# How to Compare With Greater Than, Less Than, Equal To, and Not Equal To Operators in JavaScript (Easy!)

I’ve stated this before, and I’ll say it again.

• Uppercase letters are less than lowercase letters.
• JavaScript reads from left to right.
• The size of the letters gets bigger from “a” to “z.”

But here’s something interesting.

It turns out that capitalization takes precedence over the actual order of the alphabet!

So if you’re comparing letters of the alphabet, you need to first consider whether or not it’s capitalized, and then consider the order where that letter is in the alphabet.

## How to use the “greater than” operator

The greater than operator is symbolized as >.

Here’s an example of a true expression using >.

### Example 1: How to use the “greater than” operator in a JavaScript expression

``console.log("z" > "a");``

And the output is:

``true``

## How to use the “less than” operator

The less than operator is symbolized as <.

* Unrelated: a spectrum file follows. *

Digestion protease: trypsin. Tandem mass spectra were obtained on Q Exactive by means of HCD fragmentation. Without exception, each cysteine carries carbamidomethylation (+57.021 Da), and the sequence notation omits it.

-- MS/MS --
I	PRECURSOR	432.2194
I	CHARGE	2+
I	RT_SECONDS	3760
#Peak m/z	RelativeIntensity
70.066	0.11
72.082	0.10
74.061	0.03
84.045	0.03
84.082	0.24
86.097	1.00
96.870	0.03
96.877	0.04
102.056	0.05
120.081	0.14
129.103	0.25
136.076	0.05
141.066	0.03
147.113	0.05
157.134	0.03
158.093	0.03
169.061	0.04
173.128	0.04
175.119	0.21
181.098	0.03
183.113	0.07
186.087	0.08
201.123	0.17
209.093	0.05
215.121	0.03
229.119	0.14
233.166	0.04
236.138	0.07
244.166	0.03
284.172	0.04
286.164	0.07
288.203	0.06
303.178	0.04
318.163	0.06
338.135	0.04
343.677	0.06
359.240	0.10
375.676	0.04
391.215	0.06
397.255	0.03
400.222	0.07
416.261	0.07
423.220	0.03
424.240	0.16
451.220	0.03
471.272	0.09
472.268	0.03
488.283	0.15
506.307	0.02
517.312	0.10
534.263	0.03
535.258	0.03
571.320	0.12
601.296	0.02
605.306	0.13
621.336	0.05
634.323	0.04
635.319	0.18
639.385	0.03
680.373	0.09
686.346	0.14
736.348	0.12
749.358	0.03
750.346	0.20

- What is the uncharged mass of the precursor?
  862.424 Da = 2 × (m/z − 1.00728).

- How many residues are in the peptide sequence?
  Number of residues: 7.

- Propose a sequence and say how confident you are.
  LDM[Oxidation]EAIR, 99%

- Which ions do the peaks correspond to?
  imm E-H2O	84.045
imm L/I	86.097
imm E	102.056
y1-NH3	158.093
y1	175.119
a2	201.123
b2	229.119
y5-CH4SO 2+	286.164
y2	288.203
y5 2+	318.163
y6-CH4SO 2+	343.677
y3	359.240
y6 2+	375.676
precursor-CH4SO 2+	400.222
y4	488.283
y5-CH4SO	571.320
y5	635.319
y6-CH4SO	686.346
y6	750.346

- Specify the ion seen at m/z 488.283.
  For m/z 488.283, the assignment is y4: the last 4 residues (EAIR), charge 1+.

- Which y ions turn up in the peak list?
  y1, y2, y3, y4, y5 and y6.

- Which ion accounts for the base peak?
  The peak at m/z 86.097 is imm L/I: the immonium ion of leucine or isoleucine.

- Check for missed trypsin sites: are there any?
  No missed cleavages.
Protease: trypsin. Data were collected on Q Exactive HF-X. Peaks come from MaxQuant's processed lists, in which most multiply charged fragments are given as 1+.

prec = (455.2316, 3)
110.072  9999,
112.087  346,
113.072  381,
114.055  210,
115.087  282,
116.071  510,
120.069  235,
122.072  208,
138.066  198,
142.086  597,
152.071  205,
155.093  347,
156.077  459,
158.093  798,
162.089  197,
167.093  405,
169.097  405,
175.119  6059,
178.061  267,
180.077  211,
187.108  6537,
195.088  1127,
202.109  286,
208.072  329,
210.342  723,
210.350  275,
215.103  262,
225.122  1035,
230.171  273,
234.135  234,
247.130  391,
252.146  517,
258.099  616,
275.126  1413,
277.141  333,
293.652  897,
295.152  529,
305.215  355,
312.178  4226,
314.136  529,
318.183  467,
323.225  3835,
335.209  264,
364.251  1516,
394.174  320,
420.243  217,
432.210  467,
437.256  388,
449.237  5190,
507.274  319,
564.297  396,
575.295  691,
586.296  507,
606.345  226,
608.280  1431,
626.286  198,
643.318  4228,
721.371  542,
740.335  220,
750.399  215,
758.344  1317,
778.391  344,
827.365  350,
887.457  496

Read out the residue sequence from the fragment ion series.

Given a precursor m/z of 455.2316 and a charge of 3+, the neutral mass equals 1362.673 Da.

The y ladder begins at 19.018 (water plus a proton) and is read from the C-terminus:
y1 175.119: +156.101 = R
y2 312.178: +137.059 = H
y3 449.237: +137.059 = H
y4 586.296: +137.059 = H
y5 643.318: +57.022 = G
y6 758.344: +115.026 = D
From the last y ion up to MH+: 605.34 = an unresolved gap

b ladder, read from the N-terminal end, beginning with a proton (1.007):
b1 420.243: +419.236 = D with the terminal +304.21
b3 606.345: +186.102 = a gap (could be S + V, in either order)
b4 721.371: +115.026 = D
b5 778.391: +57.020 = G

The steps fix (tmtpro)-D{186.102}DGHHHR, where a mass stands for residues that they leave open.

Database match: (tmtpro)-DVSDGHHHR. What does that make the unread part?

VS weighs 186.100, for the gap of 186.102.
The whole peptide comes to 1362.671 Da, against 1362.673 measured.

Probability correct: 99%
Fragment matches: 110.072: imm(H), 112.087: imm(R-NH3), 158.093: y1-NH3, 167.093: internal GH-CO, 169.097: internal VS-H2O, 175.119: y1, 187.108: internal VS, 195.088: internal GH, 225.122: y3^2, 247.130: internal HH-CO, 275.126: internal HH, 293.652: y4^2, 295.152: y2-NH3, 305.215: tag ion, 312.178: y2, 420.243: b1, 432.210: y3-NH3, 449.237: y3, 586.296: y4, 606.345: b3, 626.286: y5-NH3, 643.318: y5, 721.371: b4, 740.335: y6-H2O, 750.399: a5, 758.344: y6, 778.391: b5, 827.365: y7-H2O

Check out the example below.

### Example 1: How to use the “less than” operator in a JavaScript expression

``console.log("Z" < "a");``

``true``

Surprise! Didn’t I tell you above?

First, consider the capitalization, then the position of the letter in the alphabet.

In that case, a capital Z is smaller than the lowercase a.

There’s nothing more to it.

And that’s what < means.

“Z is less than a.”

True.

## How to use the “equal to” operator

The equal to operator is symbolized as ==.

I think this one is as clear as day.

Being equal to is exactly as it sounds. If it’s not exactly the same, JavaScript won’t recognize it as the same.

The two things have to be exactly the same, and that also means you have to take into consideration the capitalization.

Let’s show you an example:

### Example 1: How to use the “equal to” operator in a JavaScript expression

``console.log("a" == "a");``

The output is:

``true``

Easy!

If it were anything else other than “a” compared to “a,” it’d be completely false!

### Example 2: The exception is that NaN is not equal to NaN!

``console.log(NaN == NaN);``

``false``

But why is it false? Well, apparently that’s just how JavaScript is.

A NaN (Not a Number) is the only value in JavaScript that isn’t equal to itself.

NaN is suppose to be a number but nonsensical. In essence, it’s one NaN isn’t like any other number or NaN either.

Just remember that.

## How to use the “not equal to” operator

The not equal to operator looks like this !=.

I think most of us get the point.

``console.log("a" != "A");``

And the output is:

``true``

Yep! That’s exactly what we’re expecting.